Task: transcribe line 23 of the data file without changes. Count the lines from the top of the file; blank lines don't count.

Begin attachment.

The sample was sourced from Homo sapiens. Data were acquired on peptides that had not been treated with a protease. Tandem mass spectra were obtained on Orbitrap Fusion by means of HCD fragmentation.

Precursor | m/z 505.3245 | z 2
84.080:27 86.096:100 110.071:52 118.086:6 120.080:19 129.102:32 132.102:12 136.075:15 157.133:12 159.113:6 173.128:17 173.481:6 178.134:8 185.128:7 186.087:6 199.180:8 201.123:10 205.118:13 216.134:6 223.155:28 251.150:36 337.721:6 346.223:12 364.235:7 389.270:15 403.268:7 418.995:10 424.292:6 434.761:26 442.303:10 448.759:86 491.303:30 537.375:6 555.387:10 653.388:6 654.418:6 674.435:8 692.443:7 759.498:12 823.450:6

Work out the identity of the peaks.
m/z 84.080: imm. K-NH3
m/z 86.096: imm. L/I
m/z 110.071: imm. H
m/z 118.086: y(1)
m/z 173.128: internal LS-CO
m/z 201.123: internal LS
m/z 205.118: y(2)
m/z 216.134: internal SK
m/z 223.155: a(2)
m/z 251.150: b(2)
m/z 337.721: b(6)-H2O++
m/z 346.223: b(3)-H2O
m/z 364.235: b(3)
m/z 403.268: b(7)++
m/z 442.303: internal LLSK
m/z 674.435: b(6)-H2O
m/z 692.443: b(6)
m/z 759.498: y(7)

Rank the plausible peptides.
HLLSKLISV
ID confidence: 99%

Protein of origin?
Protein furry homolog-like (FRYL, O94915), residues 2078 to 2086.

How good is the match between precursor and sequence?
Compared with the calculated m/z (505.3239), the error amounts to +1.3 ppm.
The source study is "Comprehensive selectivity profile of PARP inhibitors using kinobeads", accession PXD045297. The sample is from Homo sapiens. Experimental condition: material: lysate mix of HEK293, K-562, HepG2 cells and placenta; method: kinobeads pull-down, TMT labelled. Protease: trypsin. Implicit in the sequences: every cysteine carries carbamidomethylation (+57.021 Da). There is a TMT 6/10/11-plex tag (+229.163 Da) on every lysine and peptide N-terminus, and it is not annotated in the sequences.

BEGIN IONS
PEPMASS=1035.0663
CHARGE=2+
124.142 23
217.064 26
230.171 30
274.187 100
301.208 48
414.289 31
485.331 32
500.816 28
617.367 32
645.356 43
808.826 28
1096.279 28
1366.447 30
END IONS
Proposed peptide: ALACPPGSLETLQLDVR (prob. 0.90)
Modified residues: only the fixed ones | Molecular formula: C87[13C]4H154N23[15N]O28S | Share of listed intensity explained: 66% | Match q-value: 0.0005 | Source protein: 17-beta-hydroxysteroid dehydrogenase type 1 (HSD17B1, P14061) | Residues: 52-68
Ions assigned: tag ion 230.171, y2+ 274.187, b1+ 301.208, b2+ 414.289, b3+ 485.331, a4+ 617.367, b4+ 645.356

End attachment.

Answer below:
Rank the plausible peptides.